My good colleague and fellow curmudgeonly northerner Mr. M. Axelby Esq recently informed me of the following notice he had observed whilst suffering the unfortunate experience, to use a fine phrase from that splendid movie ‘Withnail and I’, of finding himself ‘on holiday by mistake’ in Boscombe.

Said notice informs one and all that ‘Boscombe reef development in conjunction with the urban surf apartments, restaurants and cafes means Boscombe is one of the top European surf destinations’ (at the same time there was also a sign advising that the surf reef was ‘closed for repair’. Oh dear…).

If you surf you are probably now picking yourself up from the floor, since this is the biggest load of bollocks you are ever likely to read in relation to the fine art of riding waves.

Let’s briefly analyse why. For any surf spot to be a ‘top’ destination it can be generally agreed it must have the following essential features:

  1. Consistent swell
  2. Well-formed waves emanating from that swell
  3. Consistent offshore winds

Additional bonus points can be added for warm climate, warm water and lack of crowds.

Unfortunately Boscombe (‘top European surf destination’) has none of these. Nothing more need be said on this score and I am yet to hear anyone justify the ludicrous expenditure that has been put into creating the reef here, a reef that rarely sees a solid groundswell pass over it.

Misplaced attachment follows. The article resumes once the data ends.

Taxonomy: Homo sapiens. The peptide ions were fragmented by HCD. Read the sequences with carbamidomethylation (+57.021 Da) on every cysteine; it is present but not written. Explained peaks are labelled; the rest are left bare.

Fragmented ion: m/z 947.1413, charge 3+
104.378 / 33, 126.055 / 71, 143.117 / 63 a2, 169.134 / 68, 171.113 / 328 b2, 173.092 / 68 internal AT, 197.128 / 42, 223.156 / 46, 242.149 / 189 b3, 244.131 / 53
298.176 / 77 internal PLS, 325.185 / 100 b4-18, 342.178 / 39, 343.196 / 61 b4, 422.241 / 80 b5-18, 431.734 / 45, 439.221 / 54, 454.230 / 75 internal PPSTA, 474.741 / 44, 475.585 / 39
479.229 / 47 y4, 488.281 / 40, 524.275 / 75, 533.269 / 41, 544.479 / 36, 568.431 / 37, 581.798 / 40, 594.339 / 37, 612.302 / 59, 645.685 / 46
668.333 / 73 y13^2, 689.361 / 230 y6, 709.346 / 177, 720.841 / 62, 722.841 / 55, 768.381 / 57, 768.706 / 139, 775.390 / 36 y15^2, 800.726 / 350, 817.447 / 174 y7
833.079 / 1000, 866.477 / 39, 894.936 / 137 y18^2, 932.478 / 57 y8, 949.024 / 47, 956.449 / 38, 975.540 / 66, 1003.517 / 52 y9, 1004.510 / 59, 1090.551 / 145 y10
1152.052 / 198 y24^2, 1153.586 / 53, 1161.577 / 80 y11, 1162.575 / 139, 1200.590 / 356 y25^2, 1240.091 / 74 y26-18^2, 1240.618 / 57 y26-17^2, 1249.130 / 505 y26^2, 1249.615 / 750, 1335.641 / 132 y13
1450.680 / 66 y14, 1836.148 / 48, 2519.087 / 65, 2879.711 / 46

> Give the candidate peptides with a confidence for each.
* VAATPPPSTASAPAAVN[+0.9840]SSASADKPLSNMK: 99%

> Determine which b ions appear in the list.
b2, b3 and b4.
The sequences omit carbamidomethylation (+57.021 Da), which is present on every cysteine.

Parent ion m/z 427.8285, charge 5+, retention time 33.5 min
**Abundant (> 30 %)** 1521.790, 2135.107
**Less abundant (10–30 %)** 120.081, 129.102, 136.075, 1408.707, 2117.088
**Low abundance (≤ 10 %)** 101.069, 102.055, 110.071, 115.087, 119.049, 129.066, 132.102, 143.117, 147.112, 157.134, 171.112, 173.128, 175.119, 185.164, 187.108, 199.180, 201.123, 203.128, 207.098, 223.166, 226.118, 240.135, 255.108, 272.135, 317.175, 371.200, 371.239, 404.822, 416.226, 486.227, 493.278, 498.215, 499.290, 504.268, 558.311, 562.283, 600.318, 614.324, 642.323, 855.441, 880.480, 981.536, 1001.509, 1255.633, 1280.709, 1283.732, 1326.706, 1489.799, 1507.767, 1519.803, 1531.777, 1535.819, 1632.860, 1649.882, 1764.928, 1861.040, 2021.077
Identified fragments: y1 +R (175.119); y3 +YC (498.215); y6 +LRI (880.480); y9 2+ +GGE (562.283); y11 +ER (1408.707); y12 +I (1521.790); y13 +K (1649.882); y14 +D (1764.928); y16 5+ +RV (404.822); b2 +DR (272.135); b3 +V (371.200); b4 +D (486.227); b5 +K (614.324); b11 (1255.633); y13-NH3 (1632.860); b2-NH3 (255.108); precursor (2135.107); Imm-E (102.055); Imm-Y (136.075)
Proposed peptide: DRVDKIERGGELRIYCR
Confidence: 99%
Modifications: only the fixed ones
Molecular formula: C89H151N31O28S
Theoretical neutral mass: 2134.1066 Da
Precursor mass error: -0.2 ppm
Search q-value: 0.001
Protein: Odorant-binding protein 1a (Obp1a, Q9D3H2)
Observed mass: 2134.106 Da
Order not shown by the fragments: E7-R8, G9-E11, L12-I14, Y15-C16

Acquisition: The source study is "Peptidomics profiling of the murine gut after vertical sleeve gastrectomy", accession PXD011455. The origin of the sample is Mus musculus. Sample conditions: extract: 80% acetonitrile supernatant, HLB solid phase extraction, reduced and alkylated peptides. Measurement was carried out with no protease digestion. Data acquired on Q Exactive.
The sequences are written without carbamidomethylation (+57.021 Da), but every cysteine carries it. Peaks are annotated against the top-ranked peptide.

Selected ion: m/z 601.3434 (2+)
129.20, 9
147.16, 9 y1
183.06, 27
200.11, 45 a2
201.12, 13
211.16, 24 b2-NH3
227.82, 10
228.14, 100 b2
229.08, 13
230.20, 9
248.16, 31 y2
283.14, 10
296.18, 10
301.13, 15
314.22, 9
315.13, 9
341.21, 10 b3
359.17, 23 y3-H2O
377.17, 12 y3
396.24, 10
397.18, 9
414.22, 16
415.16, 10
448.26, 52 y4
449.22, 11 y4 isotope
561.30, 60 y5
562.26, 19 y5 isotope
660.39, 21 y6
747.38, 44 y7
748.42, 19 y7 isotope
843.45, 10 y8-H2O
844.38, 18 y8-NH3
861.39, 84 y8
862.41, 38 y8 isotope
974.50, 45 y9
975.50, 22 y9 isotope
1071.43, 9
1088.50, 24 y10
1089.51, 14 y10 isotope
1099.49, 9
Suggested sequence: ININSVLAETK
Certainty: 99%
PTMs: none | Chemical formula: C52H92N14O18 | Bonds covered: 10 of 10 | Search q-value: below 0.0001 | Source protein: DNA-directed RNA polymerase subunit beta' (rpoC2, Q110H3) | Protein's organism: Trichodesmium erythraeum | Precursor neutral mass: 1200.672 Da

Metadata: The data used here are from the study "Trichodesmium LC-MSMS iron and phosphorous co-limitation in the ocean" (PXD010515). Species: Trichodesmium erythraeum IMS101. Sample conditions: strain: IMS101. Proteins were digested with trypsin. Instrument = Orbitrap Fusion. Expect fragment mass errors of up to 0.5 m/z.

It says a lot about the direction that surfing in the UK has taken in recent years that a district council should feel they can bullshit the public like this, and that ‘urban surf apartments, restaurants and cafes’ are considered prerequisites for becoming a top class surf destination.

My scathing comments are based on personal experience, having surfed at Boscombe whilst working on a hateful commission for the Guardian a couple of years ago when, travel pages being what they are these days, it was necessary (as is usually the case with journalism) to sell my soul when writing the piece and try and make out that the whole ‘urban surf scene’ is something surfers should come and check out.

The facts – it’s rubbish and not worth travelling a mile for – wouldn’t make for a 21st century travel piece which invariably relies on positive feedback on whatever destination is being covered, but that’s another matter.

That said Boscombe may be something that novice surfers with more money than sense might want to check out. If your requirements in terms of waves are very low then it may just come up with the goods; if you also feel the need to sip cappuccino and eat tapas whilst recovering from your exertions then you’re in business; and afterwards you can go and spend too much on designer surfwear and maybe even buy a cool surfboard that’s totally unsuitable for your level of ability.

In fact that sounds like the perfect day out for a London surfer…

 

 

2 Responses to SIGN OF THE TIMES

  1. Mark Dove says:

    Spot on mate but remember that selling ones soul as a cub hack requires a tradeoff in later years ..

  2. Matt Exley says:

    I’ve been trying to make contact to praise your rrrickety chair Young Ones reference in the recent Red Mountain article in the Guardian.

    However, on arrival here, I find another on-screen reference and one that I often use when I find myself on holiday by a pool on Spain.

    Loving your work.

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